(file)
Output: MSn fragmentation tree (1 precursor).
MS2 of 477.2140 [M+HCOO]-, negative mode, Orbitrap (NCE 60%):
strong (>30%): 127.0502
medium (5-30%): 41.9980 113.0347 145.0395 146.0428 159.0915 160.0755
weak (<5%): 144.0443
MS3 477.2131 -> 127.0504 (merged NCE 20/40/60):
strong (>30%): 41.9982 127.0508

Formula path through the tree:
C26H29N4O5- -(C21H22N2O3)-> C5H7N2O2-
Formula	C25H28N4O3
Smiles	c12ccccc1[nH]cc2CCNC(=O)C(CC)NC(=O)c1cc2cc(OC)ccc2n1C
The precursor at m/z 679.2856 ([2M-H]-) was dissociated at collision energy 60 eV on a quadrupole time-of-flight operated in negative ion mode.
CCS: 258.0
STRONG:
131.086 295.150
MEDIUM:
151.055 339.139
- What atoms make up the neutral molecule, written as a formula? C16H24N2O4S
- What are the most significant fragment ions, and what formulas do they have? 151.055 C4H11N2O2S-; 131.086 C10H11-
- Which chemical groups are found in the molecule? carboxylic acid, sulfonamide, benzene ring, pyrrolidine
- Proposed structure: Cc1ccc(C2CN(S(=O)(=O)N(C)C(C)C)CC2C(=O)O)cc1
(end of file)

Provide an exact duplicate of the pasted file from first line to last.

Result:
Output: MSn fragmentation tree (1 precursor).
MS2 of 477.2140 [M+HCOO]-, negative mode, Orbitrap (NCE 60%):
strong (>30%): 127.0502
medium (5-30%): 41.9980 113.0347 145.0395 146.0428 159.0915 160.0755
weak (<5%): 144.0443
MS3 477.2131 -> 127.0504 (merged NCE 20/40/60):
strong (>30%): 41.9982 127.0508

Formula path through the tree:
C26H29N4O5- -(C21H22N2O3)-> C5H7N2O2-
Formula	C25H28N4O3
Smiles	c12ccccc1[nH]cc2CCNC(=O)C(CC)NC(=O)c1cc2cc(OC)ccc2n1C
The precursor at m/z 679.2856 ([2M-H]-) was dissociated at collision energy 60 eV on a quadrupole time-of-flight operated in negative ion mode.
CCS: 258.0
STRONG:
131.086 295.150
MEDIUM:
151.055 339.139
- What atoms make up the neutral molecule, written as a formula? C16H24N2O4S
- What are the most significant fragment ions, and what formulas do they have? 151.055 C4H11N2O2S-; 131.086 C10H11-
- Which chemical groups are found in the molecule? carboxylic acid, sulfonamide, benzene ring, pyrrolidine
- Proposed structure: Cc1ccc(C2CN(S(=O)(=O)N(C)C(C)C)CC2C(=O)O)cc1